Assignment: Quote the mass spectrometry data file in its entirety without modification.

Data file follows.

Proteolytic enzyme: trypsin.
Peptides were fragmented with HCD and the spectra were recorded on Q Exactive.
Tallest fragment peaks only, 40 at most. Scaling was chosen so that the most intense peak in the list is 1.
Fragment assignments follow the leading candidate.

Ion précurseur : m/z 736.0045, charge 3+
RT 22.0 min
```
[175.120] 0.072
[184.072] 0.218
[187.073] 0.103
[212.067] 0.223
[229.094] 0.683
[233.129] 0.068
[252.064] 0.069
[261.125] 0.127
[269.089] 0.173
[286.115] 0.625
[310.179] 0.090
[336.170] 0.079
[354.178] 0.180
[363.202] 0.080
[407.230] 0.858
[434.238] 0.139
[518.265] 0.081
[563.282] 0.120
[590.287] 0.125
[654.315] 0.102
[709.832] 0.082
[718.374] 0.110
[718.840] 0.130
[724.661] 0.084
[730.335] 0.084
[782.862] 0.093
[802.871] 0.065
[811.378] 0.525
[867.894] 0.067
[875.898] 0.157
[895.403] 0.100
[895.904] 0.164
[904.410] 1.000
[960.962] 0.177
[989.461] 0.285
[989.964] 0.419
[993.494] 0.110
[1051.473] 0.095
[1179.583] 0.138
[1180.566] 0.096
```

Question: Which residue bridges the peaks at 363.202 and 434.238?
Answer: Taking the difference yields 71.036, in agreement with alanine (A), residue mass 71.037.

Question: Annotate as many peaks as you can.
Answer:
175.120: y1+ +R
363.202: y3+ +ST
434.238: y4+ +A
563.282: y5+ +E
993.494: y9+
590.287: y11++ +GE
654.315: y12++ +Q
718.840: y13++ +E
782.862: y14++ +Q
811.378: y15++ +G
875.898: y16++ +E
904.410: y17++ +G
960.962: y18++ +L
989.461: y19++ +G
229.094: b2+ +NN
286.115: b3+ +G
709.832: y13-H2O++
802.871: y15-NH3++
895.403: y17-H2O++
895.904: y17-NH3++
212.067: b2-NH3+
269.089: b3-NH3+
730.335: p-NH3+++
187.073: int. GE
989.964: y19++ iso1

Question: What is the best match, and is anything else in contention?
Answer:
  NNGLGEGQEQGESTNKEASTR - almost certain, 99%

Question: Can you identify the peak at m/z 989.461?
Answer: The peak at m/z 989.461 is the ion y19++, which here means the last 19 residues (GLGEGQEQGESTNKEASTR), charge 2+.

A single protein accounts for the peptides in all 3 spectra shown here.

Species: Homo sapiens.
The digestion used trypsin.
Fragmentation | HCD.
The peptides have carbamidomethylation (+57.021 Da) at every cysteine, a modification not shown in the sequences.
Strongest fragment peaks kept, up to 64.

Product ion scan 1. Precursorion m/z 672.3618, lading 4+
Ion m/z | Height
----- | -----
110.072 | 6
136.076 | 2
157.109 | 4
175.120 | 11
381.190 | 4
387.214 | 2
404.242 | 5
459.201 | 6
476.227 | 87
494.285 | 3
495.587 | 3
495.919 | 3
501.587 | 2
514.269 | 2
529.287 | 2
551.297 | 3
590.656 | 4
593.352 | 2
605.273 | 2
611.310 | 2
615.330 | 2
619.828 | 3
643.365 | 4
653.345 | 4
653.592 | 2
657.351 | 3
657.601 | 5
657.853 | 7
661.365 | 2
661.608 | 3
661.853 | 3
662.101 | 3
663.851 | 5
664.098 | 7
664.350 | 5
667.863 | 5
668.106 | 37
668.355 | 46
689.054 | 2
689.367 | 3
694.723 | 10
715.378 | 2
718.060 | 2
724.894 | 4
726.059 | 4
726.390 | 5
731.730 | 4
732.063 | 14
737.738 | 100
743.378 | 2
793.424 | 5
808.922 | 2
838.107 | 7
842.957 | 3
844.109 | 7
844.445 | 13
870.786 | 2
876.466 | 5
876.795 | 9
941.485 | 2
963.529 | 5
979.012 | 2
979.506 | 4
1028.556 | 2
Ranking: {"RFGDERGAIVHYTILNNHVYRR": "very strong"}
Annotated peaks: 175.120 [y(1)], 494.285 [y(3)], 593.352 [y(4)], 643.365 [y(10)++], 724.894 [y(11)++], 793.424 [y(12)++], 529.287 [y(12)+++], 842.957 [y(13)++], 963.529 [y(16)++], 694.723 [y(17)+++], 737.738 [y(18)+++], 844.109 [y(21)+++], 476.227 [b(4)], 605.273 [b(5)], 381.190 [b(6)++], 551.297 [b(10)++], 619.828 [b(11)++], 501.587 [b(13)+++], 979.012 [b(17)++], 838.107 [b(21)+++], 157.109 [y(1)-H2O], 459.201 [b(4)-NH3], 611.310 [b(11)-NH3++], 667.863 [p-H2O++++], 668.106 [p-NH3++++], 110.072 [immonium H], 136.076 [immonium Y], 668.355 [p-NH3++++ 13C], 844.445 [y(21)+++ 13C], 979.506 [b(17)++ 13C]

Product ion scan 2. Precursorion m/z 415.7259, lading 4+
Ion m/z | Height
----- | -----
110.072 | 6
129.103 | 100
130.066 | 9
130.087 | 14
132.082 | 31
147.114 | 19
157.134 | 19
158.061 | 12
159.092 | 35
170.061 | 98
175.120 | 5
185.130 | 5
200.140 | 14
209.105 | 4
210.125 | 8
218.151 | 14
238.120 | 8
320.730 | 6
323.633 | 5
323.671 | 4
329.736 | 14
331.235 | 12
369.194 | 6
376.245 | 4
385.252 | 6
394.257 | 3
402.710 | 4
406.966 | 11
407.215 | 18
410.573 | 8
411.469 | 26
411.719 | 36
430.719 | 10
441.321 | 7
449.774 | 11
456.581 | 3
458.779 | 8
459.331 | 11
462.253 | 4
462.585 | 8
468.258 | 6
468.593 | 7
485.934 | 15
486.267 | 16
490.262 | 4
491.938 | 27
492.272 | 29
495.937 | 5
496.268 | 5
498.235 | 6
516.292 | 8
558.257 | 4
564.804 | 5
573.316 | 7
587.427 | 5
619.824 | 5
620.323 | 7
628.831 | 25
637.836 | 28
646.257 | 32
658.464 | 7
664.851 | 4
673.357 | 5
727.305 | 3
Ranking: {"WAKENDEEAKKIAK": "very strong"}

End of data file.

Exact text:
Proteolytic enzyme: trypsin.
Peptides were fragmented with HCD and the spectra were recorded on Q Exactive.
Tallest fragment peaks only, 40 at most. Scaling was chosen so that the most intense peak in the list is 1.
Fragment assignments follow the leading candidate.

Ion précurseur : m/z 736.0045, charge 3+
RT 22.0 min
```
[175.120] 0.072
[184.072] 0.218
[187.073] 0.103
[212.067] 0.223
[229.094] 0.683
[233.129] 0.068
[252.064] 0.069
[261.125] 0.127
[269.089] 0.173
[286.115] 0.625
[310.179] 0.090
[336.170] 0.079
[354.178] 0.180
[363.202] 0.080
[407.230] 0.858
[434.238] 0.139
[518.265] 0.081
[563.282] 0.120
[590.287] 0.125
[654.315] 0.102
[709.832] 0.082
[718.374] 0.110
[718.840] 0.130
[724.661] 0.084
[730.335] 0.084
[782.862] 0.093
[802.871] 0.065
[811.378] 0.525
[867.894] 0.067
[875.898] 0.157
[895.403] 0.100
[895.904] 0.164
[904.410] 1.000
[960.962] 0.177
[989.461] 0.285
[989.964] 0.419
[993.494] 0.110
[1051.473] 0.095
[1179.583] 0.138
[1180.566] 0.096
```

Question: Which residue bridges the peaks at 363.202 and 434.238?
Answer: Taking the difference yields 71.036, in agreement with alanine (A), residue mass 71.037.

Question: Annotate as many peaks as you can.
Answer:
175.120: y1+ +R
363.202: y3+ +ST
434.238: y4+ +A
563.282: y5+ +E
993.494: y9+
590.287: y11++ +GE
654.315: y12++ +Q
718.840: y13++ +E
782.862: y14++ +Q
811.378: y15++ +G
875.898: y16++ +E
904.410: y17++ +G
960.962: y18++ +L
989.461: y19++ +G
229.094: b2+ +NN
286.115: b3+ +G
709.832: y13-H2O++
802.871: y15-NH3++
895.403: y17-H2O++
895.904: y17-NH3++
212.067: b2-NH3+
269.089: b3-NH3+
730.335: p-NH3+++
187.073: int. GE
989.964: y19++ iso1

Question: What is the best match, and is anything else in contention?
Answer:
  NNGLGEGQEQGESTNKEASTR - almost certain, 99%

Question: Can you identify the peak at m/z 989.461?
Answer: The peak at m/z 989.461 is the ion y19++, which here means the last 19 residues (GLGEGQEQGESTNKEASTR), charge 2+.

A single protein accounts for the peptides in all 3 spectra shown here.

Species: Homo sapiens.
The digestion used trypsin.
Fragmentation | HCD.
The peptides have carbamidomethylation (+57.021 Da) at every cysteine, a modification not shown in the sequences.
Strongest fragment peaks kept, up to 64.

Product ion scan 1. Precursorion m/z 672.3618, lading 4+
Ion m/z | Height
----- | -----
110.072 | 6
136.076 | 2
157.109 | 4
175.120 | 11
381.190 | 4
387.214 | 2
404.242 | 5
459.201 | 6
476.227 | 87
494.285 | 3
495.587 | 3
495.919 | 3
501.587 | 2
514.269 | 2
529.287 | 2
551.297 | 3
590.656 | 4
593.352 | 2
605.273 | 2
611.310 | 2
615.330 | 2
619.828 | 3
643.365 | 4
653.345 | 4
653.592 | 2
657.351 | 3
657.601 | 5
657.853 | 7
661.365 | 2
661.608 | 3
661.853 | 3
662.101 | 3
663.851 | 5
664.098 | 7
664.350 | 5
667.863 | 5
668.106 | 37
668.355 | 46
689.054 | 2
689.367 | 3
694.723 | 10
715.378 | 2
718.060 | 2
724.894 | 4
726.059 | 4
726.390 | 5
731.730 | 4
732.063 | 14
737.738 | 100
743.378 | 2
793.424 | 5
808.922 | 2
838.107 | 7
842.957 | 3
844.109 | 7
844.445 | 13
870.786 | 2
876.466 | 5
876.795 | 9
941.485 | 2
963.529 | 5
979.012 | 2
979.506 | 4
1028.556 | 2
Ranking: {"RFGDERGAIVHYTILNNHVYRR": "very strong"}
Annotated peaks: 175.120 [y(1)], 494.285 [y(3)], 593.352 [y(4)], 643.365 [y(10)++], 724.894 [y(11)++], 793.424 [y(12)++], 529.287 [y(12)+++], 842.957 [y(13)++], 963.529 [y(16)++], 694.723 [y(17)+++], 737.738 [y(18)+++], 844.109 [y(21)+++], 476.227 [b(4)], 605.273 [b(5)], 381.190 [b(6)++], 551.297 [b(10)++], 619.828 [b(11)++], 501.587 [b(13)+++], 979.012 [b(17)++], 838.107 [b(21)+++], 157.109 [y(1)-H2O], 459.201 [b(4)-NH3], 611.310 [b(11)-NH3++], 667.863 [p-H2O++++], 668.106 [p-NH3++++], 110.072 [immonium H], 136.076 [immonium Y], 668.355 [p-NH3++++ 13C], 844.445 [y(21)+++ 13C], 979.506 [b(17)++ 13C]

Product ion scan 2. Precursorion m/z 415.7259, lading 4+
Ion m/z | Height
----- | -----
110.072 | 6
129.103 | 100
130.066 | 9
130.087 | 14
132.082 | 31
147.114 | 19
157.134 | 19
158.061 | 12
159.092 | 35
170.061 | 98
175.120 | 5
185.130 | 5
200.140 | 14
209.105 | 4
210.125 | 8
218.151 | 14
238.120 | 8
320.730 | 6
323.633 | 5
323.671 | 4
329.736 | 14
331.235 | 12
369.194 | 6
376.245 | 4
385.252 | 6
394.257 | 3
402.710 | 4
406.966 | 11
407.215 | 18
410.573 | 8
411.469 | 26
411.719 | 36
430.719 | 10
441.321 | 7
449.774 | 11
456.581 | 3
458.779 | 8
459.331 | 11
462.253 | 4
462.585 | 8
468.258 | 6
468.593 | 7
485.934 | 15
486.267 | 16
490.262 | 4
491.938 | 27
492.272 | 29
495.937 | 5
496.268 | 5
498.235 | 6
516.292 | 8
558.257 | 4
564.804 | 5
573.316 | 7
587.427 | 5
619.824 | 5
620.323 | 7
628.831 | 25
637.836 | 28
646.257 | 32
658.464 | 7
664.851 | 4
673.357 | 5
727.305 | 3
Ranking: {"WAKENDEEAKKIAK": "very strong"}